That simple conclusion — smoke weed and you'll avoid spousal abuse — is the takeaway from a recently-released study making the rounds t
In a review of newlywed couples' experiences over the first nine years of marriage, researchers found cannabis-using couples were less likely to engage in violence and abuse, according to the journal Psychology of Addictive Behavior.
There is, however, one odd and perhaps worrisome finding: wives who both smoked marijuana and engaged in IPV — that is, intimate partner violence — prior to marriage may beat their husbands more, the researchers found.
The study was unearthed and sent our way yesterday by cannabis researcher and writer Clint Werner, author of the excellent "Marijuana: Gateway to Health."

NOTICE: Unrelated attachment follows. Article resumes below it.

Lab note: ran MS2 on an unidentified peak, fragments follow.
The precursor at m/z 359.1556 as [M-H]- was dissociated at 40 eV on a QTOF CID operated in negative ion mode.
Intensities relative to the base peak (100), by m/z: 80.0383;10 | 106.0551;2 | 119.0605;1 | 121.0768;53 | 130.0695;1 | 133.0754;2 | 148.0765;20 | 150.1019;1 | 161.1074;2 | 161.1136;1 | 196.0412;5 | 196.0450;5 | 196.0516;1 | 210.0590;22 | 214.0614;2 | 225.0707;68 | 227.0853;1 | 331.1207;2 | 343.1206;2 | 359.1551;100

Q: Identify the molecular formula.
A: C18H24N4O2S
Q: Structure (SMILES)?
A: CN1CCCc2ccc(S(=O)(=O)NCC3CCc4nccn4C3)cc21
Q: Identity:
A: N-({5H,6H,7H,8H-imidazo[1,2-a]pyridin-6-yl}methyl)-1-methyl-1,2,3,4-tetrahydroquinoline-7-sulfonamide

Perhaps oddly, science to date is far from conclusive on what exactly marijuana use will do to a relationship. Fitting conventional wisdom, alcohol use is a predictor of IPV among men
. Drinkers fight. So what do smokers do?
Researchers looked at 634 couples and observed them over nine years of marriage (not a bad run by today's standards). They found that husbands who smoked were less likely to be violent against their wives and to be the victim of violence themselves. Couples who smoked together had the best hope for peace of all.
But wives who engaged in violence prior to marriage were just as likely to do so after. Which would beg the question of "why are you getting married," in the first place, but that's none of our business.
Want to ensure that your new marriage won't end in a spate of domestic violence? Try smoking some marijuana, before and after saying "I do."